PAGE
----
Saturday, September 15, 2012

5.0 Intro to Demo

I’ve been playing around with Demo pretty heavily the last couple days in order to get a feel for the spec and make sure that I wasn’t going to be pulling random stuff out of thin air when I sat down to write this. I’m happy to report that this spec is crazy fun now.

In Cataclysm, Demonology always felt like it was working against itself. The RNG of Molten Core procs (which, in turn, fed the RNG of Impending Doom) could make a significant impact on your DPS and whether or not it wanted to play nice could make or break the attempt for you. I played Demonology exclusively during H-Ragnaros progression and I would often swing from the bottom of the meters to the top depending on procs and RNG. Sometimes I wouldn’t see a single proc until phase 2, other times my Incinerate button would be lighting up faster than I could press it. Sometimes I had to sit through a full three minute cooldown on Metamorphosis, other times it would be available again mere seconds after the last one expired, essentially giving me back-to-back usage. I’ve never been a huge fan of the spec and generally only relied on it for the group buff or situations when it’s too useful to pass up so I’m sure that someone more comfortable with it would have had better results, but the whole experience was infuriating beyond belief. Add in obnoxious (if unintended) mechanics like pet-twisting around the Moonwell Chalice and I soon hated the spec with the fury of a thousand angry deities. By the time we were progressing Heroic DS, I had sworn that I would never touch the spec again . . . until we got to Heroic Spine and I realized that Destro and Affliction didn’t have the appropriate burst required.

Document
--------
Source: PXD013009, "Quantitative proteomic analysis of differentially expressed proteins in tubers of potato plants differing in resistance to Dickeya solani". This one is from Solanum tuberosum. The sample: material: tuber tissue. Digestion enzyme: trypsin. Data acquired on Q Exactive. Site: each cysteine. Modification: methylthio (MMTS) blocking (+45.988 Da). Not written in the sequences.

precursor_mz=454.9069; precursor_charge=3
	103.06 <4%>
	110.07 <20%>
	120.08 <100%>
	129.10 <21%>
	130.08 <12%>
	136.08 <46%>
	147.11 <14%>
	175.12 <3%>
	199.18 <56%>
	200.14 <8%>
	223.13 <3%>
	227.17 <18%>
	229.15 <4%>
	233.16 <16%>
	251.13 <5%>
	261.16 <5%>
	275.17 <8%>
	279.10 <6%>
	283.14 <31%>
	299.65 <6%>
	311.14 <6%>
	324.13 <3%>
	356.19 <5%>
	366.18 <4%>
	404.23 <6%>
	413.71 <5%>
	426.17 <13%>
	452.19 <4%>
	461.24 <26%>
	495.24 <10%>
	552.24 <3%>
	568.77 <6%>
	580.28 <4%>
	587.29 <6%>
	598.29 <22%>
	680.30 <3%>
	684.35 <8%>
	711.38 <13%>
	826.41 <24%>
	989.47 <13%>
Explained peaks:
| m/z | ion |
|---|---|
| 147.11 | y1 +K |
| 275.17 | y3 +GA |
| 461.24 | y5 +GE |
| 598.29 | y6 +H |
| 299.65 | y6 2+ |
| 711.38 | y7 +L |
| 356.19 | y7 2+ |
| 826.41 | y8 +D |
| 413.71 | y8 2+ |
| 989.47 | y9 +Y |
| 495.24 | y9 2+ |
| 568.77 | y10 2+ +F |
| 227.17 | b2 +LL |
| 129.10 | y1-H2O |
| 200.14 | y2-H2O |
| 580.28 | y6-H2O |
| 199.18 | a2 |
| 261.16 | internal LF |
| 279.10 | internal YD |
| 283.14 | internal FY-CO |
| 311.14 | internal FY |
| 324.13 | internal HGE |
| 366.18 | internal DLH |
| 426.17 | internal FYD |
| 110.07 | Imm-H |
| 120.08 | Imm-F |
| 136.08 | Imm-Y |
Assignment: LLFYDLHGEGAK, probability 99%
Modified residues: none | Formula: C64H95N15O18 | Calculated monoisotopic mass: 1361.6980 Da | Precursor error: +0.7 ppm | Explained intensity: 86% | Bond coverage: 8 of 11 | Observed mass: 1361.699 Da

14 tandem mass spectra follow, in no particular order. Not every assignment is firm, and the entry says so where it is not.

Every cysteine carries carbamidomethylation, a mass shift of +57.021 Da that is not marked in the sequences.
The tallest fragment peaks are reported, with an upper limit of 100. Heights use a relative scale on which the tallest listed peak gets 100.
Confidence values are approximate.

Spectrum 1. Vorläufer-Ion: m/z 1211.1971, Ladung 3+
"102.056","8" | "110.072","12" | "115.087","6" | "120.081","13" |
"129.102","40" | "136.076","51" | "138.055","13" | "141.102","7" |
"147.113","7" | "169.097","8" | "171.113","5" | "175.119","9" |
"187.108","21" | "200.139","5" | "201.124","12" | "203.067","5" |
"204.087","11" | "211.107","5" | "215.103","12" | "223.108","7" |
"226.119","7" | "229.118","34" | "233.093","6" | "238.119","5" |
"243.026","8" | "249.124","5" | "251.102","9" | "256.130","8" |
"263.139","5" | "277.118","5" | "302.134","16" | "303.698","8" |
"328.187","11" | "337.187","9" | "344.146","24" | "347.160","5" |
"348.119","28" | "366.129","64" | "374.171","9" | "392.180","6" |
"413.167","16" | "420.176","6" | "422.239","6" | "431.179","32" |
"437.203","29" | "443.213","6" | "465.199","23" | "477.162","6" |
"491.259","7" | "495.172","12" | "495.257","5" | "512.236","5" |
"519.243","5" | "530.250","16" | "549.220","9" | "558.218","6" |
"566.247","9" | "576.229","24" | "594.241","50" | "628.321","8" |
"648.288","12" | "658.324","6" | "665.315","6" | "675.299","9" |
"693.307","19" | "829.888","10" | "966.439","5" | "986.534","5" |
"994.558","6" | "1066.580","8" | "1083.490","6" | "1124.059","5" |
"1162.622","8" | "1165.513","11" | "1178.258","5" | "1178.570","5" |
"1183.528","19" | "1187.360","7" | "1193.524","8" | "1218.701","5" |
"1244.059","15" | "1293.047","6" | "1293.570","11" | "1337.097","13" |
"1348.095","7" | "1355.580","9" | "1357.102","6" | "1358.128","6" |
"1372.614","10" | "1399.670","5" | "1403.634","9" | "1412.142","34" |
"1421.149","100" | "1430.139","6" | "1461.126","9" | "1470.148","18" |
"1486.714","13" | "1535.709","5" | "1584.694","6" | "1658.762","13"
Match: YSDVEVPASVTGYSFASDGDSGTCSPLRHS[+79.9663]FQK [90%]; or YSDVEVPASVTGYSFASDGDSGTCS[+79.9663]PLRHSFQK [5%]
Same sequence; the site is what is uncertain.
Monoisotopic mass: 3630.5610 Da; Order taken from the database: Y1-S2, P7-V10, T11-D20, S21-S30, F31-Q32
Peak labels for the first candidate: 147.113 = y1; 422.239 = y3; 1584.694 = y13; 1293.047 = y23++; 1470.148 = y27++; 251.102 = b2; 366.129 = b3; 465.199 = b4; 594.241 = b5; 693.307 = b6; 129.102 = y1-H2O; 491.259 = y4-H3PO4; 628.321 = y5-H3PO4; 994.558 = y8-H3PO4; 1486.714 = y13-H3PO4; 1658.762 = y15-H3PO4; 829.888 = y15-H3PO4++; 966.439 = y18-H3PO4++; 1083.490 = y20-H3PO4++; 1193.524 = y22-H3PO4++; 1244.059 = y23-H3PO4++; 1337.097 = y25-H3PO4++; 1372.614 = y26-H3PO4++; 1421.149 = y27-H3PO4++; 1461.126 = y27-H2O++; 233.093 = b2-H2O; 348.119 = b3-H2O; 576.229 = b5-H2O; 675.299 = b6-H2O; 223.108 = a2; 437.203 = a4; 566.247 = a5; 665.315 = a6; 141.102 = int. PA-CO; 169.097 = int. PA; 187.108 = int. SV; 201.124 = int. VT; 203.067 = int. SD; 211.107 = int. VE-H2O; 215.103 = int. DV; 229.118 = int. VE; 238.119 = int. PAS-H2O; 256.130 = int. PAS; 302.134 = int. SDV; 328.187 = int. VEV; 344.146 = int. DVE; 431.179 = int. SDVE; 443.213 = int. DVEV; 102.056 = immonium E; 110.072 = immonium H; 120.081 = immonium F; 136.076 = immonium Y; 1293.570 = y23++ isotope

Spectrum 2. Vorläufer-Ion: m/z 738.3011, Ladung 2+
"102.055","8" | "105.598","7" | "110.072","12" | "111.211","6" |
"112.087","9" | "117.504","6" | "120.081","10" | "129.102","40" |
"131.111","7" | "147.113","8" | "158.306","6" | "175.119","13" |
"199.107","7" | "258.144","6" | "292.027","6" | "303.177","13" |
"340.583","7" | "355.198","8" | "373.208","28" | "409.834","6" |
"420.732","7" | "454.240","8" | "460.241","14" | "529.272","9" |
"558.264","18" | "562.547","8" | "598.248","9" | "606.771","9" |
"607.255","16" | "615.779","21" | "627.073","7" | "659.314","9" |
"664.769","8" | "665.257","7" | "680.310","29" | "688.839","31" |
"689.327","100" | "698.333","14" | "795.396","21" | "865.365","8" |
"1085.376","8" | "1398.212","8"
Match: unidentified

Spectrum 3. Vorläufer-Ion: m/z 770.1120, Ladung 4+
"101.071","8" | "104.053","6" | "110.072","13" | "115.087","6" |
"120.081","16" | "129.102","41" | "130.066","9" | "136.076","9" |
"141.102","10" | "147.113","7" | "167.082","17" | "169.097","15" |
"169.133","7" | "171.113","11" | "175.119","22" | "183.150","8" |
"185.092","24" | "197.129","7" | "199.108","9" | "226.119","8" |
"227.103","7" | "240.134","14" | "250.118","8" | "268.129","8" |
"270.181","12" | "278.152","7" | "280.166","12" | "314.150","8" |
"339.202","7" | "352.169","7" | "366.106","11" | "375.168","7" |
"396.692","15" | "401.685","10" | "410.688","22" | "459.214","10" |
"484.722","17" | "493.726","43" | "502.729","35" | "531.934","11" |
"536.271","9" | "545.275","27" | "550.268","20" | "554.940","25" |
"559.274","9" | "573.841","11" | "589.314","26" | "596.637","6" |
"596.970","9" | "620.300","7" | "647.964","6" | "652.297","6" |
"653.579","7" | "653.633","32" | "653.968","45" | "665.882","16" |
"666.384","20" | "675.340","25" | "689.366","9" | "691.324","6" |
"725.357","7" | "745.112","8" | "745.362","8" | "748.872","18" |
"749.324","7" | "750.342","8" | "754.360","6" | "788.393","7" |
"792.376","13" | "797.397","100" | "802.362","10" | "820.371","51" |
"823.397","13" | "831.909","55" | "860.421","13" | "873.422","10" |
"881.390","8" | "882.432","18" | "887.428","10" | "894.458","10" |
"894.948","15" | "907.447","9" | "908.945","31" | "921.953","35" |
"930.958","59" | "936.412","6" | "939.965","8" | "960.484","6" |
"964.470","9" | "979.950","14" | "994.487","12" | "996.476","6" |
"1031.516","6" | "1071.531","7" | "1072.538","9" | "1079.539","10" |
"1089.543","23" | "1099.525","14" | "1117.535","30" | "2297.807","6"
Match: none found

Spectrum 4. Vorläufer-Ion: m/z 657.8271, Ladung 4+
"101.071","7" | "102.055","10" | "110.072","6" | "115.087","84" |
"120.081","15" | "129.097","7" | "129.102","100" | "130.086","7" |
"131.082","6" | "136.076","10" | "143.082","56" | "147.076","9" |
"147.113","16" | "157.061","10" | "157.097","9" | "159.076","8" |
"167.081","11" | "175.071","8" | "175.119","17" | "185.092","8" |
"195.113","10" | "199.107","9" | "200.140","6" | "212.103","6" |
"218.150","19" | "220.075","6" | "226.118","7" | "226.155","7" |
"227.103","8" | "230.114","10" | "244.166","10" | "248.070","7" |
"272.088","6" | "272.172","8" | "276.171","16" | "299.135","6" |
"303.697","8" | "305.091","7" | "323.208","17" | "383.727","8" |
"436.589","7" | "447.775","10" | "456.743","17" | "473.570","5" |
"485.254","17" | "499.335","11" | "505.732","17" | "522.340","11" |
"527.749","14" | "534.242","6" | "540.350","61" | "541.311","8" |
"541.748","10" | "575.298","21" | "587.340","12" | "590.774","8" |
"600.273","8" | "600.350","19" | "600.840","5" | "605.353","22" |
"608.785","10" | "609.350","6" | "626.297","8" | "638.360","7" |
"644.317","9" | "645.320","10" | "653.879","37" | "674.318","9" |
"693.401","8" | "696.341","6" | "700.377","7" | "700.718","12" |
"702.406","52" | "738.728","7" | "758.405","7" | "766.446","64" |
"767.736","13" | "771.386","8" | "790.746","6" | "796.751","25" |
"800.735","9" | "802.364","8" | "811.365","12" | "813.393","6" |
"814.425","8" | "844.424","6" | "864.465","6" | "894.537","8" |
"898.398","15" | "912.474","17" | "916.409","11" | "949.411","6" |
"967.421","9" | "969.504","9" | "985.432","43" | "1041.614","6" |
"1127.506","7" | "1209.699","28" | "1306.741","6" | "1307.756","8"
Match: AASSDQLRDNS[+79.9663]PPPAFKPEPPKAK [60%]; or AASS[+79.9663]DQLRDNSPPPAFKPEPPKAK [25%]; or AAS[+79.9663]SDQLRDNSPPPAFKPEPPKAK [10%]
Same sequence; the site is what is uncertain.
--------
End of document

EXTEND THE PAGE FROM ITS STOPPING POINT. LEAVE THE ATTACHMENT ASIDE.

Thankfully, all of the RNG of the spec is gone. Molten Core procs are still fairly unreliable, but stack instead of overwriting themselves so it’s not a huge deal if you can’t or don’t get to it right away. Touch of Chaos and Hand of Gul’dan no longer have a cast time which makes Demonology (formerly the spec most hindered by movement) incredibly mobile. Most importantly, you have all the control over Metamorphosis and how often you’re in it.

Demonology: Thematically

Where Destruction is about explosions, unstable spells and chaotic energies, Demonology is about (both literally and thematically) demonic power. It brings the biggest, nastiest and most powerful demons and draws directly upon fel energies to transform the player himself into a demonic Hulk. If you liked watching Claire push the limits of her humanity in Claymore or if you think Illidan is the coolest boss ever, then Demonology may be right up your alley.